Every few years the old “I don’t want my musicians to be political” rant crops up, almost always from conservatives. Songs are essentially poetry set to music, and like any form of writing, many of the best and most endearing songs have something to say. Of course, only in our modern polarized political climate would art with a social message be “political.” If the present Covid-19 crisis has taught Americans anything, it’s that “wearing a mask during a pandemic” is somehow political.
Songs with social messages go back at least as long as audio recordings opened the possibility of a message reaching a mass audience. Just like there wasn’t much use in writing essays critiquing social structure before the printing press allowed you to reach people outside your immediate social bubble, mass distribution of music made it possible for original art to spread to a broad audience. The 1960s and 1970s saw the creation of some of the most timeless songs of women’s empowerment, from Aretha Franklin’s Respect to Helen Reddy’s I am Woman. Songs of acceptance and love took many forms, from the simple beauty of Harry Belafonte’s Turn the World Around, to the more subversive Lola by The Kinks which got many in the 1970s to sing along to transgender acceptance. I personally can’t think of protest music without Buffalo Springfield’s For What It’s Worth popping into my head, and those lyrics have come to me a lot these days.
Unsurprisingly, the blues genre has a long history of speaking about black oppression in America. Billie Holiday’s song Strange Fruit, based on a poem by a Jewish civil rights activist, brought a lot of heat down from white audiences in the 1940s, and even from the US Federal Government. Holiday’s clean tones and passionate singing evoke a strong poetic image.
Southern trees bear strange fruit
Blood on the leaves and blood at the root
Black bodies swinging in the southern breeze
Strange fruit hanging from the poplar trees.
There is presently an explosion of social messaging across all music genres, which is undoubtedly a reflection of our times. Childish Gambino’s This is America, and the music video that goes along with it, is a masterpiece. Janelle Monáe’s albums contain a wealth of social messaging (one of the many reasons I love her work), and one of my favorites is Americans with this amazing stanza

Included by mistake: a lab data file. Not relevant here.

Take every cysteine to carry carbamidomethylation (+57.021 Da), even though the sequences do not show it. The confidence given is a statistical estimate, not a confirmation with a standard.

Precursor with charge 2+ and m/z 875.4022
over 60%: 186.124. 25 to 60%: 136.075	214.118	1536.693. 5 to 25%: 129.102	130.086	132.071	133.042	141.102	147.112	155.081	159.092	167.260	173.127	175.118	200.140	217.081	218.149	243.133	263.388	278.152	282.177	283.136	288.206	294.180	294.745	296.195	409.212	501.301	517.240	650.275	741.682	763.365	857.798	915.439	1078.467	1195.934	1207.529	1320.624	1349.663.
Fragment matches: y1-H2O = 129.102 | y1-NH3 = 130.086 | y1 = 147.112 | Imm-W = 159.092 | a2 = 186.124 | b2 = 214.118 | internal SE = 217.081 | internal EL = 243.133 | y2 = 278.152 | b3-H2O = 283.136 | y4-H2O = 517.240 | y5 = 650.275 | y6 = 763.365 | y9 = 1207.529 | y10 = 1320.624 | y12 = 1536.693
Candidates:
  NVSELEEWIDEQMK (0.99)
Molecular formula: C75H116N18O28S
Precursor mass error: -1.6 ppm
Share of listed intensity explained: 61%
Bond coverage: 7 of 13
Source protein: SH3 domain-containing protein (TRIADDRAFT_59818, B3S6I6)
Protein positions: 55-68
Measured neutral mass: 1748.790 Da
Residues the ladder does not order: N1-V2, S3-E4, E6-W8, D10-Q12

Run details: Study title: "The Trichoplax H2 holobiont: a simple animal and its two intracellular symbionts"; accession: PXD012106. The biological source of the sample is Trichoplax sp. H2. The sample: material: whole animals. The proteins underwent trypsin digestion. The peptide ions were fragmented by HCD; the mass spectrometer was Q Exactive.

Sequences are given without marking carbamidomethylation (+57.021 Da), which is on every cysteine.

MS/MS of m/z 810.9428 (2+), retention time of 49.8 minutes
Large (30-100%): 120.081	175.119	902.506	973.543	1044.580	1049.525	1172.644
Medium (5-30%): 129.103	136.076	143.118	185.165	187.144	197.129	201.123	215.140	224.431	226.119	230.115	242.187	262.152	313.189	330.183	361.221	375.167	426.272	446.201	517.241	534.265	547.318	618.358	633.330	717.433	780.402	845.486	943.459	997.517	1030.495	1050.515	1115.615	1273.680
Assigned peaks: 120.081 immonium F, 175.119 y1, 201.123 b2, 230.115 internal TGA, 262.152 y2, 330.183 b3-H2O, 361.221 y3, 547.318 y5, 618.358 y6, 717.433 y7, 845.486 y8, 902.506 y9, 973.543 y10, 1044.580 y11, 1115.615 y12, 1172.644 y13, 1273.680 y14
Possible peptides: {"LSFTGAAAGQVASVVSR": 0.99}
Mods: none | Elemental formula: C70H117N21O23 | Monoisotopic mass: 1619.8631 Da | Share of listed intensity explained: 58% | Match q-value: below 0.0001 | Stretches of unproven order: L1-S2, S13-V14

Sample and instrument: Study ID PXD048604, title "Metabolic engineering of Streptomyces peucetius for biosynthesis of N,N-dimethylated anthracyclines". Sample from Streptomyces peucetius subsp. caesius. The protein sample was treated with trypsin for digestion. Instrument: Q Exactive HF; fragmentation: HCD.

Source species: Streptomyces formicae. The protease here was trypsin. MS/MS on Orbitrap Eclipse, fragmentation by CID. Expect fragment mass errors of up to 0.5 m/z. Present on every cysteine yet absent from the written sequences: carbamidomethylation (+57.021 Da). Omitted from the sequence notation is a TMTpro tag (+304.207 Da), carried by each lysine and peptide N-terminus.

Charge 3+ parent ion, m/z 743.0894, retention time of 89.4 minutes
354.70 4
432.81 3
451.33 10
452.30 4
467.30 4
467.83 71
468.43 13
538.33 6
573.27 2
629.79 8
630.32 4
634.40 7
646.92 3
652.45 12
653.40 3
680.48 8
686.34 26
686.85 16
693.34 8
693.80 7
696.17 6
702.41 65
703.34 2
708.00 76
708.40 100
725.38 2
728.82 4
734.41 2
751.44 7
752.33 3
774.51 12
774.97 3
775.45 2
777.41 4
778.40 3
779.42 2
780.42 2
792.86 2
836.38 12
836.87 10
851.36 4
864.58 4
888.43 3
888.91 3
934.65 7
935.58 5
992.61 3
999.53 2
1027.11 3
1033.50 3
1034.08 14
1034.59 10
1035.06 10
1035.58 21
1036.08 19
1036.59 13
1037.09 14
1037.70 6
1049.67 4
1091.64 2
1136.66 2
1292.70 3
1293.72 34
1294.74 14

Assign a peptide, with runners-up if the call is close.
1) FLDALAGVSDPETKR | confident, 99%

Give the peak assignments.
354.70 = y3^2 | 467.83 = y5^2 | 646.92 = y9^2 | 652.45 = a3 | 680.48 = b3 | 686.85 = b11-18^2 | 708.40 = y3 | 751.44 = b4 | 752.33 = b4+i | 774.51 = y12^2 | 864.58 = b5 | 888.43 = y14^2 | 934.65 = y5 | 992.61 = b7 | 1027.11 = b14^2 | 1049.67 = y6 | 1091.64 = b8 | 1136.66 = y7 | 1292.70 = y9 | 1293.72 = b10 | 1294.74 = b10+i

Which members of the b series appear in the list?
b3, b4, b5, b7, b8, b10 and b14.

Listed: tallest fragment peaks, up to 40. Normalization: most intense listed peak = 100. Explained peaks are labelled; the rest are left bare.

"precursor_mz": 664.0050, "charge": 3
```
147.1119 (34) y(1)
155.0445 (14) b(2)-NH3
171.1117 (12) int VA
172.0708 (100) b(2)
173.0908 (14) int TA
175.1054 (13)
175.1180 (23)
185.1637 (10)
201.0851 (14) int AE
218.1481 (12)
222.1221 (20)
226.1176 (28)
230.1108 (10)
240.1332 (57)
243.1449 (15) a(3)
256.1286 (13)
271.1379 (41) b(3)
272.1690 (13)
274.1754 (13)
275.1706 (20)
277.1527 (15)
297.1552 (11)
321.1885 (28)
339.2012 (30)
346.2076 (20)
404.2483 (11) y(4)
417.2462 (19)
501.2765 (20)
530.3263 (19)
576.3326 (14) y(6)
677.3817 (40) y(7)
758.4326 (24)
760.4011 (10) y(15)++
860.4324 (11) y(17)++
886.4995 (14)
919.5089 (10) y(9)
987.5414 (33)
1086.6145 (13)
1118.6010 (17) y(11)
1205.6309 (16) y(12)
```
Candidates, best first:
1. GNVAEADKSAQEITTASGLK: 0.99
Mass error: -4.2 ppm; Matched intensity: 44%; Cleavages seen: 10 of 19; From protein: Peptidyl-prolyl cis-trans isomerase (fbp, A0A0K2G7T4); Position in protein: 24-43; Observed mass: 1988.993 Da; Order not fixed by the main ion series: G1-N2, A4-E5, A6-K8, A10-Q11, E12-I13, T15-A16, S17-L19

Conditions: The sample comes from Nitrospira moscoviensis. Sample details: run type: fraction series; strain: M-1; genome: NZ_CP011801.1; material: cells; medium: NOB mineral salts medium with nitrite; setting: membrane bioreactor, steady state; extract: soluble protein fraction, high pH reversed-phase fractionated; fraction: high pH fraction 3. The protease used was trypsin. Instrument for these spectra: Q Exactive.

I like my woman in the kitchen
I teach my children superstitions
I keep my two guns on my blue nightstand
A pretty young thang, she can wash my clothes
But she'll never ever wear my pants
I’ll leave you with one of my favorite modern artists who was taken from us at the height of his career by stomach cancer. Charles Bradley was heavily inspired by funk, in particular James Brown. In The World (Is Going Up in Flames) he desperately asks the listener who is to blame for all the world’s troubles. “Is it you? Or you?” before turning to himself and asking “Me?” then cries at the implication that it is his fault, representing the blame that a black man carries in America.
Stay at Home
by Andrew Porwitzky
The air was clear,
cleaner than it had been in centuries,
when the aliens came.
They wondered why
we all sat at home apart from one another
instead of gathering.
They landed in major cities,
landing in public parks where people still came together,
hoping to get an answer.
“Why do you live apart?”
They spoke all our local dialects without any accent.
Even in Alabama.
An alien coughed.
Then more of them coughed. Then they all fell over dead.
It was unsettling.
That’s when we learned
that despite all our hopes and worries surrounding alien life,
H.G. Wells had been right.
Dr. Andrew Porwitzky is a scientist and freelance writer living in Albuquerque, New Mexico. He is the author of numerous works of fiction, scientific articles, and essays.